While global shipping delays have slowed down progress at Australian company Walkabout Resources’ Lindi Jumbo Graphite Project in Tanzania, fewer rainy days than usual during this time of year, enabled the team to accelerate construction activities on site.
Walkabout’s Lindi Jumbo Graphite Project is situated in south-eastern Tanzania, about 200km from the port of Mtwara. Walkabout’s licences are within the highly prospective Mozambique belt, a region that hosts some of the world’s highest grade, coarse flake graphite deposits.
The company has taken the project from discovery in October 2015 to the completion of a highly robust Definitive Feasibility Study within 16 months and construction activities commenced during the last quarter of 2021.
According to Walkabout Resources’ CEO Andrew Cunningham the first shipment of pant and mobile equipment has arrived in Dar es Salaam and is awaiting berth space in the port to enable offloading to commence.
“The well documented global shipping problems continue but we are working closely with Yantai Jinpeng Mining and Machinery (Jinpeng), the Chinese based Engineering, Procurement and Construction (EPC) contractor, the Axis Group and the logistics contractor in Tanzania to minimise the impacts of these shipping delays.
“Currently the delayed receipt of plant and equipment at site is not holding up the plant construction as the first few shipments were already destined for storage until site work required them. However, planned shipments in February will be more critical for site progress and future delays may have an impact on the project schedule,” said Cunningham in a recent statement by the company.
Construction activities remain on schedule
Despite these delays, construction activities on site continue well on all fronts with the focus shifting towards concrete works and the development of the Tailings Storage Facility (TSF). According to the quarterly report by Walkabout Resources the Run Of Mine (RoM) retaining wall has been completed and final shaping and trimming is in progress. The same type of wall (Terra-Trel) will be installed at the fine ore basin, and earthworks have commenced in this area.
Activities for the concrete works (excavator, shutter work, rebar cutting and bending and blinding) continue to plan. The clearing, topsoil removal and excavation of the key for the starter wall at the TSF is progressing to schedule.
“The site has generally experienced fewer wet days than expected and has allowed earthworks to proceed ahead of schedule. However, during January a major rainfall event occurred with the site receiving about a month’s rain in two days,” says Cunningham.
During the quarter, the second material project development agreement was executed for Engineering, Procurement and Construction (EPC) of the Lindi Jumbo Graphite Process Plant with Jinpeng.
The EPC contract includes procurement, manufacture, shipping, erection and commissioning of the process plant, training of Lindi Jumbo operations personnel, and mobile equipment for construction and processing needs. A team from Jinpeng is scheduled to arrive on site within the first quarter of 2022 and will remain until final handover over to Lindi Jumbo.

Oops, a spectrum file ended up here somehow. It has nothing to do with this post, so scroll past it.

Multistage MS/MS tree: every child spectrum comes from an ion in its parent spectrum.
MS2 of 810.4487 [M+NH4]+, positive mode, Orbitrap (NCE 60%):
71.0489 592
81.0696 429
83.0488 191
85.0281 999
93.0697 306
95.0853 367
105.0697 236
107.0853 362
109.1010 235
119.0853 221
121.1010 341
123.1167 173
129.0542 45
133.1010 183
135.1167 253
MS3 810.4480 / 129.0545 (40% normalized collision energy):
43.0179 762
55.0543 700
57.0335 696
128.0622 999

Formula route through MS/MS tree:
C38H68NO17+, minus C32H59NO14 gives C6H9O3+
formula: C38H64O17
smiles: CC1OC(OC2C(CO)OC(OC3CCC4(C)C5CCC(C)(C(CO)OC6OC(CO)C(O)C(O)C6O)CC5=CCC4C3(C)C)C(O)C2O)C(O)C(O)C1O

The manufacture and fabrication of processing plant equipment remains on schedule. Axis Group International continues to perform quality assurance over all items produced in China.
Following the early start by Jinpeng in September, the first shipment of mobile plant and equipment left China in December and arrived in Tanzania in January 2022.
Looking for hybrid solutions
Meanwhile, the Tanzanian Electrical Supply Company (TANESCO) agreed to an additional extension (at their cost) of the power line from the village of Matambarale for a further three kilometres to the Lindi Jumbo mine site.
The planned base-case is to supply diesel power to the entire Lindi Jumbo Mine. The supply of TANESCO grid power will replace a portion of the base case power supply and will connect peripheral infrastructure including the water supply borefield, Tailings Storage Facility (TSF), explosives magazine, fuel supply, accommodation camp, mining workshops and other shared infrastructure.
Work is underway to enable the integration of grid power with the planned on-site power generating facility. The supply of grid power to site at the start of the construction of the processing plant has the real possibility to lower both the construction and future operational costs. While limited to 1MW of power, the cost per kilowatt hour (kWh) has to be supplied to Lindi Jumbo is priced significantly below the planned alternatives. The company continues to investigate options to use hybrid power.
With good operating conditions during the period site bulk earthworks progressed on, or ahead of schedule, with critical task completed including the terracing and levelling of the processing plant area in preparation for the concrete works, completion of access and internal roads, completion of the Tanroads designed to withstand low-water drift from the stream near the town of Ruangwa, completion of demarcation of the Mining Licence Boundary, ROM Retaining wall (Terra Trel wall) – in progress and to schedule, raw water pond in progress and to schedule and awaiting the installation of the liner, TSF topsoil removal and stockpiling as well as bulk and restricted excavation – in progress and to schedule.
In December, a Jinpeng engineer attended site to audit and sign off on civil works undertaken by TNR Engineering (civils contractor) to ensure specifications has been met for the plant erection.
– Leon Louw
Read the original article in WhyAfrica